Mastering Big Data – an IBM approach
Master Data Management & Big Data – an introduction
Information professionals are, for the most part, all aware of the hype surrounding big data and, for those of us working at organisations that are running projects in this category, many will be experiencing the problems that such vast volumes of data bring. We are finding out first hand that the basic underlying precepts of data management still hold true.
One such rule is that, to be useful, data needs to be trusted and, to be trusted, it needs to be governed. There are several tools and approaches for data governance, and if you’d like to understand the breadth of the challenge and a sensible approach to getting to grips with it, you could not go far wrong by taking a look at VIQTOR DAVIS’s “Crossing the Data Delta” a highly authoritative and well received approach to the subject.
One important step on that multi-faceted governance journey is ensuring that each data item in your mass of big data can be attributed back to its master entity; i.e. transactions can be accurately attributed to individual products, customers, suppliers and locations, etc. The industry refers to this challenge as Master Data Management, and in big data it is particularly difficult.
Why is Master Data Management in Big Data so difficult?
Master data management relies on complex, compute-heavy processes to match, associate and govern the many data records that your organisation receives. Scaling these compute heavy processes into the big data world at first might seem straightforward… we’ll just run our existing stuff on a cluster, right?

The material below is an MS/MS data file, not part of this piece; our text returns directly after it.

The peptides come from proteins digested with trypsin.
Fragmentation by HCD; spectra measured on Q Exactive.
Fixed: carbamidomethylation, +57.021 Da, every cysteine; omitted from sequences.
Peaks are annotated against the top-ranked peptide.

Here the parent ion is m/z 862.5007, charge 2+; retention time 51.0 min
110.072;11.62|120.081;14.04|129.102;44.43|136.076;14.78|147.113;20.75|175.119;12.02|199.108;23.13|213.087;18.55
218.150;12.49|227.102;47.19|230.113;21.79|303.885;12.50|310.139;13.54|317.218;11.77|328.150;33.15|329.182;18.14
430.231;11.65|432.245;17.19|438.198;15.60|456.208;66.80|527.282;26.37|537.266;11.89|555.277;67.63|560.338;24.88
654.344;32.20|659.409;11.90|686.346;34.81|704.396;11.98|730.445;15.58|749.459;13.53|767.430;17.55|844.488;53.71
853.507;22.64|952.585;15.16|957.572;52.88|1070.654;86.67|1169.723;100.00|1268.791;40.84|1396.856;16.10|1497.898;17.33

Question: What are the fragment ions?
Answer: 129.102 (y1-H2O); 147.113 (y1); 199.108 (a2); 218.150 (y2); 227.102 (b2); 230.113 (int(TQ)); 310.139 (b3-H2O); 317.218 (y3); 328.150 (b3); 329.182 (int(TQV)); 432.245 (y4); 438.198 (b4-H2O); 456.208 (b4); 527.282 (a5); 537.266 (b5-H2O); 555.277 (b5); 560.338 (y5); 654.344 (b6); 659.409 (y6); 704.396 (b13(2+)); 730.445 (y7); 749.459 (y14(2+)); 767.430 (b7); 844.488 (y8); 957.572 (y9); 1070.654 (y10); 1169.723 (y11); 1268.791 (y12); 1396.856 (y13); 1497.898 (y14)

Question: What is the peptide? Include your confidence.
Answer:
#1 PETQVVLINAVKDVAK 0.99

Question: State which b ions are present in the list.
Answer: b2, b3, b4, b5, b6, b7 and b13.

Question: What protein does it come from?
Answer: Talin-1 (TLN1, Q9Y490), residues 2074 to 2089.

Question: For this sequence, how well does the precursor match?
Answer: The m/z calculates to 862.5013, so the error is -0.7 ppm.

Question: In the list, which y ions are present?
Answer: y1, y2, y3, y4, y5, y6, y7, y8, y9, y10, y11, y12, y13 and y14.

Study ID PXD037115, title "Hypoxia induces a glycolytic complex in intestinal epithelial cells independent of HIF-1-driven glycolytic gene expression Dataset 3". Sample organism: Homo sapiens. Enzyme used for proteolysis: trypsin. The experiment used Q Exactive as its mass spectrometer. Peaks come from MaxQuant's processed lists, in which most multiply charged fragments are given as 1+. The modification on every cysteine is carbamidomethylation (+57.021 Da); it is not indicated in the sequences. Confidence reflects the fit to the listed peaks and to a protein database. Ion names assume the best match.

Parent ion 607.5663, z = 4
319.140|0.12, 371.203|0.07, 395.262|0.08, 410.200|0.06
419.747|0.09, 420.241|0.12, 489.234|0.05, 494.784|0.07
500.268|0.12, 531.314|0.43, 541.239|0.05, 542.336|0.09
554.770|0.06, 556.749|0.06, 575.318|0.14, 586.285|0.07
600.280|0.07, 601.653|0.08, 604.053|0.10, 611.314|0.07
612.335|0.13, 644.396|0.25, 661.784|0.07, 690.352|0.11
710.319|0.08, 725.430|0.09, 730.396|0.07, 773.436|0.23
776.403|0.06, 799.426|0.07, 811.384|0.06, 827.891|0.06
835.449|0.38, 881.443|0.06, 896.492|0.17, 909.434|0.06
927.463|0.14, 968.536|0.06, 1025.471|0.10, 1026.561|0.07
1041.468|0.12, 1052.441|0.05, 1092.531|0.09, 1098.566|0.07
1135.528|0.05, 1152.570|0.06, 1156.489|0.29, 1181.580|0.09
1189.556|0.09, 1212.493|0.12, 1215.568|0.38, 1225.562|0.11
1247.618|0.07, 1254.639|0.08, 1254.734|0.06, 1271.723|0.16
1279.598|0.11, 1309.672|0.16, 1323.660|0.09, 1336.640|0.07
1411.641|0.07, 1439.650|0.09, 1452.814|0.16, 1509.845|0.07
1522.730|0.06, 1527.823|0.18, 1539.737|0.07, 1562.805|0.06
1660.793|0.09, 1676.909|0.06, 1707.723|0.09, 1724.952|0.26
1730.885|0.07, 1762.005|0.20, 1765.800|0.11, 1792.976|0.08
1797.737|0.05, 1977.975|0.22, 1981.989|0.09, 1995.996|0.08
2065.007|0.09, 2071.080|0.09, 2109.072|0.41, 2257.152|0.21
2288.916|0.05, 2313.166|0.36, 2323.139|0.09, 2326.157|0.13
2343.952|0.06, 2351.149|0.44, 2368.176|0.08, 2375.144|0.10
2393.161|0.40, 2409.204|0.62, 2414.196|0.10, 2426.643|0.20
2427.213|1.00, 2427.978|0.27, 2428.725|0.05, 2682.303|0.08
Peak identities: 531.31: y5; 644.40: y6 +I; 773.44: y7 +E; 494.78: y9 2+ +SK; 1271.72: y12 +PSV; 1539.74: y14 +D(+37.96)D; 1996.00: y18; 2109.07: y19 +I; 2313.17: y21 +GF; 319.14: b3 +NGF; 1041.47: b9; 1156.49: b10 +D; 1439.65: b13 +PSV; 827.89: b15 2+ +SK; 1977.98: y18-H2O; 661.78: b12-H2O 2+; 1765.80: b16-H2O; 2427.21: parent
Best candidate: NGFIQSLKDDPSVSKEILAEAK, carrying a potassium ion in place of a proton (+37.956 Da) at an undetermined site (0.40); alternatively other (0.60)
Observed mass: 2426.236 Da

Traditional, deterministic matching approaches based on business rules do not scale well, and matching master data is an exponential problem. Big data platforms provide graph databases and top-level Apache projects such as SOLR, Spark and MapReduce. These are often articulated as the way forward, but in reality, the issues of matching master data at big data scale don’t just go away. The problems faced by traditional, rules-based matching approaches remain pervasive, despite the cluster-oriented tools available.
In-house solutions created for a particular use case may work to begin with, but as the data model expands or changes and more sources are added, the approach will quickly prove to be inflexible and unable to scale or adapt to the business requirement. Where the software development principle of Agile is becoming popular to help businesses react quickly to market demands this is particularly apparent.
Introducing IBM Big Match
Fortunately, there are solutions. IBM has for many years led the field in data matching. Its Probabilistic Matching Engine (PME), a core component of IBM’s Big Match product, brings a scientific approach to data matching. It has been used for over two decades to provide trusted real-time data matching, entity resolution and de-confliction for some of the world’s largest organisations in both the private and public sectors.
Global businesses and governments need to master many hundreds of millions of records for a myriad of reasons and IBM helps them do this. However, these organisations also face the ubiquitous big data challenge. If they had hundreds of millions of records to deal with yesterday, then the exponential growth of data and transactions that enterprises are facing these days means they can have billions of records to deal with today. This truly massive scale meant that even IBM’s innovative technology was hitting the limits of the underlying compute platforms. A rethink was needed, and in 2014 IBM launched Big Match, a solution for data matching at Big Data scale.